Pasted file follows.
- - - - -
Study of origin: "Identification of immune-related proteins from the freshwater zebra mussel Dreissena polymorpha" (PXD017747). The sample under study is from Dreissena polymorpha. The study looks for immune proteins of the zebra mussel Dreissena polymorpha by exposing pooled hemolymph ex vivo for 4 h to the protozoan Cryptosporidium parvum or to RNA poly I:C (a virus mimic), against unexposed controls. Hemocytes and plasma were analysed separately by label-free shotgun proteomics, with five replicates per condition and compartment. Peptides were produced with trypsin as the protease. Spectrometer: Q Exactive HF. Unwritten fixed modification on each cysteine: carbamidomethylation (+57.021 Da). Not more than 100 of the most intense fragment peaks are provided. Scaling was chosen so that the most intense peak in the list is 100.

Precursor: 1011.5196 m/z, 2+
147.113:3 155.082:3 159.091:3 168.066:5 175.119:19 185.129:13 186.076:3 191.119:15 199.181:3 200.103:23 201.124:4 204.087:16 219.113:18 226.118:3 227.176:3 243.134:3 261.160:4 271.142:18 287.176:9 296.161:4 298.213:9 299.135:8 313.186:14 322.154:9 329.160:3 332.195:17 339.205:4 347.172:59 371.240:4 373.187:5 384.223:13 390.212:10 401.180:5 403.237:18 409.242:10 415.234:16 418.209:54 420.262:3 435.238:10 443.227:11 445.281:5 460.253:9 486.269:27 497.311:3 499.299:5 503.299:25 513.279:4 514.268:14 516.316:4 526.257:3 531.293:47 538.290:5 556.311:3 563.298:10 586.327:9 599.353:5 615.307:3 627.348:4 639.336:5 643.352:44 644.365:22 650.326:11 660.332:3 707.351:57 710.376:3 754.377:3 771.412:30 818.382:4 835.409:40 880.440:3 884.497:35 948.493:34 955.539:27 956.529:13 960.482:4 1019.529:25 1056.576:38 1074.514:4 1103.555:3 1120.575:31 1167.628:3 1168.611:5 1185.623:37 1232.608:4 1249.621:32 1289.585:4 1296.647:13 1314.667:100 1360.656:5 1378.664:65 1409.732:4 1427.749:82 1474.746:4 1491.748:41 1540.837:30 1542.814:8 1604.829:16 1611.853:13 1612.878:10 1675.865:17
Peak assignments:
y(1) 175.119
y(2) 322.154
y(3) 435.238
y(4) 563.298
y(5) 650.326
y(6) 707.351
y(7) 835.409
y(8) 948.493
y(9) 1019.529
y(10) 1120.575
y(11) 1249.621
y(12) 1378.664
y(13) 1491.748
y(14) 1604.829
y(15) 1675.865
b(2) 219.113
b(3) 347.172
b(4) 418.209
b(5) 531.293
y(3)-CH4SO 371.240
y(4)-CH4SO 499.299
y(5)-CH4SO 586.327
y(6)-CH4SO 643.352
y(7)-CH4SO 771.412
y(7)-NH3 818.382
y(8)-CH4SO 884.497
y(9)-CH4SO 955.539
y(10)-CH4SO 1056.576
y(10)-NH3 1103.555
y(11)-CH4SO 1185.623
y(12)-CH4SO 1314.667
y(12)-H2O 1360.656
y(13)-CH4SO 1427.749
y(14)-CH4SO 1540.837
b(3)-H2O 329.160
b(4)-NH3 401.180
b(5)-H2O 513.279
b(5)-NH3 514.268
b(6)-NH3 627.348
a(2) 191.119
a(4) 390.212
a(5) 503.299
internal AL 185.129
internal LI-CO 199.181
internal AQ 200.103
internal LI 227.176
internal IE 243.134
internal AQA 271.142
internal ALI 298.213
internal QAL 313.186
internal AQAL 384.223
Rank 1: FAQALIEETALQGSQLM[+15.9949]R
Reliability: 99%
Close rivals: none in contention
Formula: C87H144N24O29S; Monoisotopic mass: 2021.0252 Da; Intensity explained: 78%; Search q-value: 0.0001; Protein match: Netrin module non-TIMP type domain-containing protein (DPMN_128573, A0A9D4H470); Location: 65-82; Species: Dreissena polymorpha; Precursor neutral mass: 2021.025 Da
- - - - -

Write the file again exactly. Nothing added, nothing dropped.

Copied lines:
Study of origin: "Identification of immune-related proteins from the freshwater zebra mussel Dreissena polymorpha" (PXD017747). The sample under study is from Dreissena polymorpha. The study looks for immune proteins of the zebra mussel Dreissena polymorpha by exposing pooled hemolymph ex vivo for 4 h to the protozoan Cryptosporidium parvum or to RNA poly I:C (a virus mimic), against unexposed controls. Hemocytes and plasma were analysed separately by label-free shotgun proteomics, with five replicates per condition and compartment. Peptides were produced with trypsin as the protease. Spectrometer: Q Exactive HF. Unwritten fixed modification on each cysteine: carbamidomethylation (+57.021 Da). Not more than 100 of the most intense fragment peaks are provided. Scaling was chosen so that the most intense peak in the list is 100.

Precursor: 1011.5196 m/z, 2+
147.113:3 155.082:3 159.091:3 168.066:5 175.119:19 185.129:13 186.076:3 191.119:15 199.181:3 200.103:23 201.124:4 204.087:16 219.113:18 226.118:3 227.176:3 243.134:3 261.160:4 271.142:18 287.176:9 296.161:4 298.213:9 299.135:8 313.186:14 322.154:9 329.160:3 332.195:17 339.205:4 347.172:59 371.240:4 373.187:5 384.223:13 390.212:10 401.180:5 403.237:18 409.242:10 415.234:16 418.209:54 420.262:3 435.238:10 443.227:11 445.281:5 460.253:9 486.269:27 497.311:3 499.299:5 503.299:25 513.279:4 514.268:14 516.316:4 526.257:3 531.293:47 538.290:5 556.311:3 563.298:10 586.327:9 599.353:5 615.307:3 627.348:4 639.336:5 643.352:44 644.365:22 650.326:11 660.332:3 707.351:57 710.376:3 754.377:3 771.412:30 818.382:4 835.409:40 880.440:3 884.497:35 948.493:34 955.539:27 956.529:13 960.482:4 1019.529:25 1056.576:38 1074.514:4 1103.555:3 1120.575:31 1167.628:3 1168.611:5 1185.623:37 1232.608:4 1249.621:32 1289.585:4 1296.647:13 1314.667:100 1360.656:5 1378.664:65 1409.732:4 1427.749:82 1474.746:4 1491.748:41 1540.837:30 1542.814:8 1604.829:16 1611.853:13 1612.878:10 1675.865:17
Peak assignments:
y(1) 175.119
y(2) 322.154
y(3) 435.238
y(4) 563.298
y(5) 650.326
y(6) 707.351
y(7) 835.409
y(8) 948.493
y(9) 1019.529
y(10) 1120.575
y(11) 1249.621
y(12) 1378.664
y(13) 1491.748
y(14) 1604.829
y(15) 1675.865
b(2) 219.113
b(3) 347.172
b(4) 418.209
b(5) 531.293
y(3)-CH4SO 371.240
y(4)-CH4SO 499.299
y(5)-CH4SO 586.327
y(6)-CH4SO 643.352
y(7)-CH4SO 771.412
y(7)-NH3 818.382
y(8)-CH4SO 884.497
y(9)-CH4SO 955.539
y(10)-CH4SO 1056.576
y(10)-NH3 1103.555
y(11)-CH4SO 1185.623
y(12)-CH4SO 1314.667
y(12)-H2O 1360.656
y(13)-CH4SO 1427.749
y(14)-CH4SO 1540.837
b(3)-H2O 329.160
b(4)-NH3 401.180
b(5)-H2O 513.279
b(5)-NH3 514.268
b(6)-NH3 627.348
a(2) 191.119
a(4) 390.212
a(5) 503.299
internal AL 185.129
internal LI-CO 199.181
internal AQ 200.103
internal LI 227.176
internal IE 243.134
internal AQA 271.142
internal ALI 298.213
internal QAL 313.186
internal AQAL 384.223
Rank 1: FAQALIEETALQGSQLM[+15.9949]R
Reliability: 99%
Close rivals: none in contention
Formula: C87H144N24O29S; Monoisotopic mass: 2021.0252 Da; Intensity explained: 78%; Search q-value: 0.0001; Protein match: Netrin module non-TIMP type domain-containing protein (DPMN_128573, A0A9D4H470); Location: 65-82; Species: Dreissena polymorpha; Precursor neutral mass: 2021.025 Da